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Discussion continues on RFID tracking systems in county jails

Wednesday, September 1, 2021 by Seth Smalley

During Tuesday’s meeting of the Travis County Commissioners Court, commissioners deliberated on a potential $4.3 million investment in a radio-frequency identification wristband tracking system for the county jails. While County Judge Andy Brown raised questions about whether the hefty price tag was market-rate, other commissioners asserted a vote of approval would simply free up money, giving the county room to further negotiate with RFID system vendors.

“This is something the Sheriff’s Office has talked about with the Planning and Budget Office for three, possibly four years. It’s envisioned to be an active system where TCSO correctional employees would have a wristband, along with inmates, and it would track everyone’s movement throughout the campus,” said Travis Gatlin with the Planning and Budget Office.

Gatlin said the system would have the added bonus of identifying Covid cases and aiding in contract tracing.

“So in the event that there’s somebody that has tested positive, the system would allow us to backtrack and see all the interactions those people had,” he told commissioners.

“As I understand it, these systems are recommended by the sheriff’s department primarily for tracking cases of Covid because it helps them be more precise in determining who they may need to quarantine,” Commissioner Brigid Shea said. “This seems like a reasonable health and safety measure.”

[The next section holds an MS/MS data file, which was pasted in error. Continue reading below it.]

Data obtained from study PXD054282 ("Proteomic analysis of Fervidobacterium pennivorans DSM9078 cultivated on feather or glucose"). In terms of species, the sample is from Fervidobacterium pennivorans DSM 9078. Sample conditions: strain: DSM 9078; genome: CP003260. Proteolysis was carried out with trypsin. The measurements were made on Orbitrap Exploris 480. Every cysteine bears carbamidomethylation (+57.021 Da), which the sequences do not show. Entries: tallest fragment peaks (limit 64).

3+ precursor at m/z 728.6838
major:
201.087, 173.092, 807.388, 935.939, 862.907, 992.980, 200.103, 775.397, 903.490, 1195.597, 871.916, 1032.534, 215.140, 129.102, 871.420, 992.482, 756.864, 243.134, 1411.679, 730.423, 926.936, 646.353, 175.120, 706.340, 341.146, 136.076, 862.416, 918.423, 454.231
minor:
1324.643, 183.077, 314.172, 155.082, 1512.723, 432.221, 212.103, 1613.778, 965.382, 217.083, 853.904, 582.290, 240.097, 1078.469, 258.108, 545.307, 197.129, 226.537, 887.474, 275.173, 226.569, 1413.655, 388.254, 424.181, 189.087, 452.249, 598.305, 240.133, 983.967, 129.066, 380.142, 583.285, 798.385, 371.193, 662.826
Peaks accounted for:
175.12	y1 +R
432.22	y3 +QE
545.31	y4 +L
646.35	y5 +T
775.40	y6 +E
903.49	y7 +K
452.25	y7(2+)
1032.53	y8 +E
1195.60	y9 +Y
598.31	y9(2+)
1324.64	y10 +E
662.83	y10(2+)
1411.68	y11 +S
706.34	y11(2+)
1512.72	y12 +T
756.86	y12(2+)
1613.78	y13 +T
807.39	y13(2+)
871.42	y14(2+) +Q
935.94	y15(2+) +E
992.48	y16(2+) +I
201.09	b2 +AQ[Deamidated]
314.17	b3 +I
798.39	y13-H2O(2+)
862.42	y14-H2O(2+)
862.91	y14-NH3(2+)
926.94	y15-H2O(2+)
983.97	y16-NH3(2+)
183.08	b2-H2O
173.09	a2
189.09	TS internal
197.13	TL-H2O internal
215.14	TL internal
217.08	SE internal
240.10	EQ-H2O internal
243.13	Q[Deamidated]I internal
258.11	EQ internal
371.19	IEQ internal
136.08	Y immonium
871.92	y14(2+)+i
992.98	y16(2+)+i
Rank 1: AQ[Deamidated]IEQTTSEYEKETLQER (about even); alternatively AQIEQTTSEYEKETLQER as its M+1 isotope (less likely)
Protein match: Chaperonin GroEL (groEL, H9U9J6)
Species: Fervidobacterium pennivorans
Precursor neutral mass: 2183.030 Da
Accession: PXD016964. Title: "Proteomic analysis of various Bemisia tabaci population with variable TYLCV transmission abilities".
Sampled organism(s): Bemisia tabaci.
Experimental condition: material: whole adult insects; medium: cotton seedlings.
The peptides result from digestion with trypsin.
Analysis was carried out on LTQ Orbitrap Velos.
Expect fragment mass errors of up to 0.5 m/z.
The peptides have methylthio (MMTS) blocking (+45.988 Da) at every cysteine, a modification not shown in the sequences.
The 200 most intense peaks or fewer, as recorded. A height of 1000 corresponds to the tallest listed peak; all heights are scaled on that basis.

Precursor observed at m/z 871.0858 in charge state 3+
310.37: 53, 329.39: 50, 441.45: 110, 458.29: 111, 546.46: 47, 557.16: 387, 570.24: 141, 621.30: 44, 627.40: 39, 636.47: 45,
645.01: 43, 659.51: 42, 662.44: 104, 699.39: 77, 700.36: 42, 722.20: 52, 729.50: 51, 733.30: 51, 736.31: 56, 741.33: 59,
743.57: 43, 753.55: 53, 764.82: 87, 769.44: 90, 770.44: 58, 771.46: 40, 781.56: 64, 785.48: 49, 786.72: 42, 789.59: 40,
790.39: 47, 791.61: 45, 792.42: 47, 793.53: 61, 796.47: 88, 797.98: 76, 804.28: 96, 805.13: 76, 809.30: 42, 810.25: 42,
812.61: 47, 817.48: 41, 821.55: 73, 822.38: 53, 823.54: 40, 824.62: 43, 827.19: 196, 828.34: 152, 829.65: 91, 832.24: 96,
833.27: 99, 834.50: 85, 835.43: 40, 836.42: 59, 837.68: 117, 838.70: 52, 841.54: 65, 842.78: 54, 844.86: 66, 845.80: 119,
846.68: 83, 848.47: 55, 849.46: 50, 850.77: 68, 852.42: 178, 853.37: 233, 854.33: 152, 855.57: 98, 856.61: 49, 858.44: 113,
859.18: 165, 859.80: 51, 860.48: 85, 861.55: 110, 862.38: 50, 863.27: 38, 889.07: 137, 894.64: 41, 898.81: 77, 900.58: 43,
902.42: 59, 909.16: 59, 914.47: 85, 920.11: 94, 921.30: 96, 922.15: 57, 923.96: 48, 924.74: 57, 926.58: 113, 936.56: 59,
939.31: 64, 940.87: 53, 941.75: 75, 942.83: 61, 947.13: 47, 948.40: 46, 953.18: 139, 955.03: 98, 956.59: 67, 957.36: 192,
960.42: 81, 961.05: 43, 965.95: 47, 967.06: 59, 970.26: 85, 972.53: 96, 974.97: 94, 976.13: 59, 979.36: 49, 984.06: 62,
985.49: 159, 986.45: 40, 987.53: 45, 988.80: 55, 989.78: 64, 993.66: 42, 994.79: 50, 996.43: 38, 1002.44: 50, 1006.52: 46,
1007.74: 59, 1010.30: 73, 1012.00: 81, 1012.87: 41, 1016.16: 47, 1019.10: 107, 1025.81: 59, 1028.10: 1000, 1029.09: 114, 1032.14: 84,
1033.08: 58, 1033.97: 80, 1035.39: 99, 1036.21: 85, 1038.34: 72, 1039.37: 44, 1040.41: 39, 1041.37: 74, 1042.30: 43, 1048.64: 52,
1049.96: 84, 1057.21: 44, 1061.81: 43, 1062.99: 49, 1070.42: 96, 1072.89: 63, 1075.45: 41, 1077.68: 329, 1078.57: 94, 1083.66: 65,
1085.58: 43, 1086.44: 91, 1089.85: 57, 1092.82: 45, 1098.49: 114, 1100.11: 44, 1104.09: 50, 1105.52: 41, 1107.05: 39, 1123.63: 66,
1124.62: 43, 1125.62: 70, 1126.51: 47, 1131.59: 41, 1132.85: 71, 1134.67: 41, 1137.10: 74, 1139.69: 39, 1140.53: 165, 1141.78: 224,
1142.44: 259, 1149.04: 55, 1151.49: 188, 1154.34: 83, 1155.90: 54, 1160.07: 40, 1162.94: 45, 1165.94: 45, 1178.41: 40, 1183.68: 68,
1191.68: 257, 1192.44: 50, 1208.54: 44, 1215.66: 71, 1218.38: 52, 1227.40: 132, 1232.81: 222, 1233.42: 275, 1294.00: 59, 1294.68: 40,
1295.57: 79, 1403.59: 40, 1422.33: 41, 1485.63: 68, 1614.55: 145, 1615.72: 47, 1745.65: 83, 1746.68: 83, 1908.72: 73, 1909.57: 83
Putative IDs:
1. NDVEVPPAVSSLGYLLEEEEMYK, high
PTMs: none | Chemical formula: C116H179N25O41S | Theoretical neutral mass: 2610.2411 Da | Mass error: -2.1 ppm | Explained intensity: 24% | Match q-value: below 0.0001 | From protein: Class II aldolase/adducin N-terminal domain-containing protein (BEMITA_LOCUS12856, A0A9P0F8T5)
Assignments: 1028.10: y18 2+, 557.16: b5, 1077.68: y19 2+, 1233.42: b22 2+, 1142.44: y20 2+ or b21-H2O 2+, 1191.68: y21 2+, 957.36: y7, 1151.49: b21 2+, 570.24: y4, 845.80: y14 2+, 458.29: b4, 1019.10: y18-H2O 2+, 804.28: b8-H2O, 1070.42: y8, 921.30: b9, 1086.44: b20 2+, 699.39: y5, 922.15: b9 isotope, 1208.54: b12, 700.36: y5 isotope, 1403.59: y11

The Sheriff’s Office says the RFID system would track inmates’ outdoor activities and break times of correctional officers.

The $4.3 million would come from $247,450,630 in federal dollars that were awarded to Travis County as part of an omnibus bill for local fiscal recovery funds.

Commissioners Shea, Ann Howard and Jeff Travillion asked whether the $4.3 million would be a one-time expense or if there would be ongoing costs associated with the staffing and administration of the system.

“I think it’s likely that we would probably need to continue at least one position in the Sheriff’s Office and there could be a need for additional positions in IT,” Gatlin said. “Plus some ongoing maintenance for the system – that is very typical for a system like this.”

Brown aired concerns over the system’s cost, citing significantly lower prices for similar systems put forward by other municipalities.

“I absolutely support making people who are incarcerated more safe, but the budget number I’ve got some trouble with. I’ve talked with a couple other jurisdictions, and maybe they don’t have the same system but I’ve heard numbers way, way less. One jurisdiction spent about $100,000. Others think it might be around $500,000,” Brown said. “It doesn’t seem like we’ve done the analysis that we need to before assigning a dollar amount to it.”

Gatlin said the $4.3 million number came from the Sheriff’s Office. He assured commissioners no funds would be spent on the system until the Planning and Budget Office knows the exact costs.

“The number probably does need some fine-tuning,” he said.

Commissioners ended up unanimously approving the designated allocations for most of the local fiscal recovery fund proposals, with the exception of the RFID tracking system, for which they reserved funds pending a further cost analysis.

Editor’s Note: Andy Brown is on the board of the Capital of Texas Media Foundation, the parent nonprofit of the Austin Monitor.

Photo made available through a Creative Commons license.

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